Friday, January 28, 2011

Plain Jane

I haven’t been cooking a lot lately. The idea is, presumably, if you're the kind of person with a recipe-centric blog, that the recipes you share ought to be good, intricate, impressive. The idea is also that you should be cooking these, often.

Do I have the wrong idea?

Clearly, when I make something that fits into the above criteria, I want to share it with you. But what about everything else? I do tend to eat more than once a week.

Today I made an awesome kale salad, made more complex with a kick from lemon juice and crispness from apples, and for once eating raw kale didn’t feel like the meal was better suited for a grain bin, or a troth, or a pasture.

Tonight I made risotto with poached eggs, but forgot I didn’t have any stock on hand, so I just used water. It was a little bland, not my best.

During the down time in between the rice absorbing liquid and the mushrooms browning, I looked out my kitchen window at the apartment building next to mine. My window matches up with another one, shrouded in lace curtains and giving a near perfect view of the stove. My neighbor, whoever she is, was cooking too, bouncing between three different pots on her stove. Stir one, put lid on, check the next, adjust the heat.

We stood there, in separate buildings, stirring and checking and adjusting in what felt like some kind of weird, Hartford-apartment-harmony, and it occurred to me that a lot of people make dinner, often. And what we make, what is permanently in our repertoire (for better or for chickpea-spaghetti-worse), shouldn’t be skipped over because it isn’t grandiose, labor-intensive, blog-worthy.

And so it is that I tell you about my kale salad, involving only five ingredients, tasting like it involves more. I tell you about my boring lunches and bland dinners, bulked up by whole foods bread that I didn’t even close to make, but still enjoyed just as much. Another confession: I ate boxed cereal for breakfast. (The horror.) My food is, for the most part, normal, even plain Jane, and I don’t care who knows it.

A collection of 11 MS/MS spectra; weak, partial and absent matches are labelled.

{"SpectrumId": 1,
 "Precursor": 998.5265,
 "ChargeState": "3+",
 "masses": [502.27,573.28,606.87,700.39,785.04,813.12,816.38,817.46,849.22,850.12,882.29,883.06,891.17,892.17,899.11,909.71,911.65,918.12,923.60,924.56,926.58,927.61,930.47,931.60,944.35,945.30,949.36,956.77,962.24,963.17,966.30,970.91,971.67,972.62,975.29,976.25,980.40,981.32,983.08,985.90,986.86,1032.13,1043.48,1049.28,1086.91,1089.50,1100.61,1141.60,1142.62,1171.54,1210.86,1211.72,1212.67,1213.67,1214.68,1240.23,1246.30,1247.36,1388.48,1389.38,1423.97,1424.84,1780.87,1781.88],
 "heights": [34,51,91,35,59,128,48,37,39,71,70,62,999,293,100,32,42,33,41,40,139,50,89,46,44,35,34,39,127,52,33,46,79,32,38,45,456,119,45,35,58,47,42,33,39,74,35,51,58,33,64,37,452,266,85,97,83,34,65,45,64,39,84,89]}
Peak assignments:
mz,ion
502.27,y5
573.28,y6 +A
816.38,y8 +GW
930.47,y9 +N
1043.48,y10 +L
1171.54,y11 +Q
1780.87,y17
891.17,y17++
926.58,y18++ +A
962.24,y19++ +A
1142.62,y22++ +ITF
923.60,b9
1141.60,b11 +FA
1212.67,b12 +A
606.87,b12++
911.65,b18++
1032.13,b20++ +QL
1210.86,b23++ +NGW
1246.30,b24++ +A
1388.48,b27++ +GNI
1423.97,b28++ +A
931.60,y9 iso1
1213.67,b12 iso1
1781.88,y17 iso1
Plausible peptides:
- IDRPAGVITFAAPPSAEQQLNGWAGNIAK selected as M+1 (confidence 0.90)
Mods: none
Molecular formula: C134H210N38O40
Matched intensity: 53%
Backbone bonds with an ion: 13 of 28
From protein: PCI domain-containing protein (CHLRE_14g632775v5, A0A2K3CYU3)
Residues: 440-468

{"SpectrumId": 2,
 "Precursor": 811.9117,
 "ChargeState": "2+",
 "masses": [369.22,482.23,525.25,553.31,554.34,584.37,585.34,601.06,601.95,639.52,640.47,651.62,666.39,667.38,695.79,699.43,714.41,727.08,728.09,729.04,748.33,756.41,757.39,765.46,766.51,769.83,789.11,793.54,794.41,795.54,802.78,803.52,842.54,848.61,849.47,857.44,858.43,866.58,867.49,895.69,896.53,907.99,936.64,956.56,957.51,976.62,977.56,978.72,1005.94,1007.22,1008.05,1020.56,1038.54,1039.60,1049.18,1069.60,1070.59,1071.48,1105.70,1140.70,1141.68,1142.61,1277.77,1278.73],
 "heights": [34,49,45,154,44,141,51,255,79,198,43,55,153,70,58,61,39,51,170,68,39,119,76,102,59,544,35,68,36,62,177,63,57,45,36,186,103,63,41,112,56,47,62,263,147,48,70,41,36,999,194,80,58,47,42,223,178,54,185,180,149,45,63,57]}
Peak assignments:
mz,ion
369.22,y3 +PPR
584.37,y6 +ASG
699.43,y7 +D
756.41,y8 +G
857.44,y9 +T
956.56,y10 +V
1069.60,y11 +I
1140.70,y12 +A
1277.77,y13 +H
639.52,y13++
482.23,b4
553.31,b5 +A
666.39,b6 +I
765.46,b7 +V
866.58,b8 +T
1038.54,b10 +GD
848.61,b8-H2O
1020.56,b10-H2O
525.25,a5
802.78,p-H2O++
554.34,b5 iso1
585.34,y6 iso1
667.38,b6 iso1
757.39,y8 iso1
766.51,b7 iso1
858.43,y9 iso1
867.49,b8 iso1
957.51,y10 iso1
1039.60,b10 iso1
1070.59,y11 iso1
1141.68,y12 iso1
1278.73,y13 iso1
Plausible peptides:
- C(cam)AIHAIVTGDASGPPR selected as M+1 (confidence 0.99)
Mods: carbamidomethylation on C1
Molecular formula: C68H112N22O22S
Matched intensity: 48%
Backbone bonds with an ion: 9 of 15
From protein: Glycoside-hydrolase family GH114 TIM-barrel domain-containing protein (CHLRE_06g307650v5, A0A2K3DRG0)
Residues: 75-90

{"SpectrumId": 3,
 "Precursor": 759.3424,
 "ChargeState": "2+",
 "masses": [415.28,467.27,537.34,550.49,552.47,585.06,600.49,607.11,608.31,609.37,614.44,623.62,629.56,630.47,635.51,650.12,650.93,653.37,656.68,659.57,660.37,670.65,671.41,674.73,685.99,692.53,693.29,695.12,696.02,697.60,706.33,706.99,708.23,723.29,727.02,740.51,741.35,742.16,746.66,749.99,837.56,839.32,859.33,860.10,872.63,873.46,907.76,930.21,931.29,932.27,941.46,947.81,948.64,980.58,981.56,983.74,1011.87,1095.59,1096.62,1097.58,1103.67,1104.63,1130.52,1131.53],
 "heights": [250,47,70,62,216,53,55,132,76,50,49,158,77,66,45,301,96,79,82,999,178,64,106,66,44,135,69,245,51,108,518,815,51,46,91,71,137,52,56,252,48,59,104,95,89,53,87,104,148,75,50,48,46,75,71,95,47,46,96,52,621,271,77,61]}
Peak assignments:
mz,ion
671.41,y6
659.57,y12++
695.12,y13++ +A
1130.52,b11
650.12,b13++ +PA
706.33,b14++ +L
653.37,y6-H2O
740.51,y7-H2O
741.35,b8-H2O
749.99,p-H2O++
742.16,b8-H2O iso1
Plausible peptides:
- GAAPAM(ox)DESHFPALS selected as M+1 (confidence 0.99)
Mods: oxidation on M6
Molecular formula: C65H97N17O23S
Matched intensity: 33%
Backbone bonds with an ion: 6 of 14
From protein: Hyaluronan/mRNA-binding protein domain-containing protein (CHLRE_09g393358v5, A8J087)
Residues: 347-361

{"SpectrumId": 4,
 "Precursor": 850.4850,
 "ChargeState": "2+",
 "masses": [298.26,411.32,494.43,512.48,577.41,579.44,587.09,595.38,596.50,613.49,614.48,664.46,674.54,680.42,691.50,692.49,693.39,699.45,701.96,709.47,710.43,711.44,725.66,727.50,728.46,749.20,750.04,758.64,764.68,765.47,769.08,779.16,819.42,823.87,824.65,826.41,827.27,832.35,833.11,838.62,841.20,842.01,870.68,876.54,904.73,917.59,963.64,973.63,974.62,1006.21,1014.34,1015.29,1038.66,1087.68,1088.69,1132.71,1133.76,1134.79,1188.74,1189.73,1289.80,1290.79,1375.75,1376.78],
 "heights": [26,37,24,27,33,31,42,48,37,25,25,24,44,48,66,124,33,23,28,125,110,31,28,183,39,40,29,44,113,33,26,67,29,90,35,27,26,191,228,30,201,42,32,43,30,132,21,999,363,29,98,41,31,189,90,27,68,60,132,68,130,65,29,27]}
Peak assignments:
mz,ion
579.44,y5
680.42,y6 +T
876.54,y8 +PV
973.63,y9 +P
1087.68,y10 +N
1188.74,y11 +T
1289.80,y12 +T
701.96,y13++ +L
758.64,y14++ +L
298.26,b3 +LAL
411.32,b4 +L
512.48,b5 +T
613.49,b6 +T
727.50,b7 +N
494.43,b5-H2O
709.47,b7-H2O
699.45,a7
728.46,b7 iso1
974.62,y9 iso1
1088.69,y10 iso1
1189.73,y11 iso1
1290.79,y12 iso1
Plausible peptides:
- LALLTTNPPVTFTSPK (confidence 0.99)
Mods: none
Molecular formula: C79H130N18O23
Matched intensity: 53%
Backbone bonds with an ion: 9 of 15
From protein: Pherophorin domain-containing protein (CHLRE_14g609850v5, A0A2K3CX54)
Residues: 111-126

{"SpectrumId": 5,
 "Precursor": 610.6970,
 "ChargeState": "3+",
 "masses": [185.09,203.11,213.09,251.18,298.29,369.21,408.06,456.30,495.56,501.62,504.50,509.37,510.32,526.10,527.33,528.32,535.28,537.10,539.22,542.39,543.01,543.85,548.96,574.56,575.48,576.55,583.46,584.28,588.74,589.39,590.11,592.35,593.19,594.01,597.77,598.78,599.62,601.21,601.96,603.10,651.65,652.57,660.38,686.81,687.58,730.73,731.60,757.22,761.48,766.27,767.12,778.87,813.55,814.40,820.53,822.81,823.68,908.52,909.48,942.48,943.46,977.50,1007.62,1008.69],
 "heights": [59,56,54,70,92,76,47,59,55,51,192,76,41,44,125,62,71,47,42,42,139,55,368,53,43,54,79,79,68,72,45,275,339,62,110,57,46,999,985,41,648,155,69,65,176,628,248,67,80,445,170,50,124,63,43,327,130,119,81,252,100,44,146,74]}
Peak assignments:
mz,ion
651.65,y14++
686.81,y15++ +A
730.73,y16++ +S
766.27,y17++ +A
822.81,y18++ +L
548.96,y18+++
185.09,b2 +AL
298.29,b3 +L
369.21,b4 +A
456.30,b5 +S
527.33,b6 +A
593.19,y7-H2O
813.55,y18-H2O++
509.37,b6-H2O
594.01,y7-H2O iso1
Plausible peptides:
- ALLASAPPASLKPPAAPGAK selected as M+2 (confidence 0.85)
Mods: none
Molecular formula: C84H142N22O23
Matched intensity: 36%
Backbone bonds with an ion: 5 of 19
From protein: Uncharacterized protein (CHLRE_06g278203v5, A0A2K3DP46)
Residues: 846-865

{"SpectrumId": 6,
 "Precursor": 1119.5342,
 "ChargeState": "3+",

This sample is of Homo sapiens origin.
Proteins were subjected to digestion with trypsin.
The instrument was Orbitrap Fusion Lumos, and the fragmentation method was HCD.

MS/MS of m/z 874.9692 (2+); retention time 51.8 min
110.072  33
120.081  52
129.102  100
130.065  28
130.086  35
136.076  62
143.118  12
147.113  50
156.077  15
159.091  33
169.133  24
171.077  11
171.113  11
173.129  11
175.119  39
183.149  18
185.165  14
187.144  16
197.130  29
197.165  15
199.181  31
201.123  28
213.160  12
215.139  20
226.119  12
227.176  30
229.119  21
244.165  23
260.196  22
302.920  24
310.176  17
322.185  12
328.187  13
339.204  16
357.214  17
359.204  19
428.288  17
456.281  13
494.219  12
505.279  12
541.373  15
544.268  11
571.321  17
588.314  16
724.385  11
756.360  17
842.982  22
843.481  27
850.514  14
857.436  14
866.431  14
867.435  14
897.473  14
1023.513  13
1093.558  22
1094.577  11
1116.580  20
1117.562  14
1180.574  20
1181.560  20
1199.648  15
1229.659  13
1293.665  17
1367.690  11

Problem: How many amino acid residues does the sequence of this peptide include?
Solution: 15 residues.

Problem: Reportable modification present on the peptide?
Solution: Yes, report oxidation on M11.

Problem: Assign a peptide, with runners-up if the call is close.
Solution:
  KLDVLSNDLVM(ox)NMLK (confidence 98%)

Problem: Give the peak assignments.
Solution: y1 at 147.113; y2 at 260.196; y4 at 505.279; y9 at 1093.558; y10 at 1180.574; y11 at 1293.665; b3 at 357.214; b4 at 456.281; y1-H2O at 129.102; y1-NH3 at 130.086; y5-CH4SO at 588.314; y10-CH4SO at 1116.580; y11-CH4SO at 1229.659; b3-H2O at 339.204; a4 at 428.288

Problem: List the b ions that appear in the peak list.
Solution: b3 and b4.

Kale Salad with Apple and Red Onion

Note: This is even better with avocado, but you don’t need it. Which is to say this salad is flexible, a kind of culinary free-for-all. Be creative. Also, the ingredients listed here is to serve only one, but I would just eyeball everything based on how much kale is enough kale for you.

2 large leaves kale, washed and ribs removed
1 lemon wedge
1 teaspoon olive oil
A few rings of red onion, diced
1 tart apple, sliced very thinly

Coarsely rip the kale into strips. Squeeze lemon wedge over, and add olive oil. Here’s the important part: massage the oil and lemon into the kale for a few minutes; enough to kind of break down the kale a bit. It will reduce quite a bit in size. (If you can, do this step early, as the kale is best after it has sat for twenty minutes or so.) Gently fold in apples and red onion, and serve.

Wednesday, January 12, 2011

Caution to the wind, potato chips in your cookies

Christina Tosi is brilliant. This is a fact, of course, that has long been established. I’m saying it again though, compost cookie in hand, just as you would if this cookie was in your hand.

One cookie, all of your favorite snack foods. Imagine. (If you haven’t already gotten one at milk bar.) It may not be the healthiest snack in the book, but in my opinion, if you’re making cookies, especially birthday cookies, you might as well go balls to the cookie wall. By which I mean include potato chips, and pretzels, and popcorn, and mostly anything else you have. This cookie can handle it.

I can think up the process of creating these devilishly good cookies: snacking on potato chips, pretzels, throwing caution to the proverbial wind, throwing a handful into the dough for good measure. It is the recipe that conjures up all childhood memories, mad scientist experiments, potions, and all. It's the one baking recipe to which you can add in a little of this, a little of that, recklessly concoct, and the result will still be successful. Wildly successful. It is the cookie recipe to end all cookie recipes, to make a convert of all self-professed baking-haters.

It seems that the compost cookie is an exercise only in channeling your inner child, but it really all makes sense: sugar with salt, savory with sweet, all muted slightly by the standard slurry of flour and butter. And even better, the recipe never has to be the same twice. If you really wanted to, you could switch up the add-ins every time. Which makes this not only as brilliantly successful as a cookie can be, but also ever-changing, adaptable, never boring.

Go on, empty your pantry into cookie dough. It’ll be wonderful, I promise.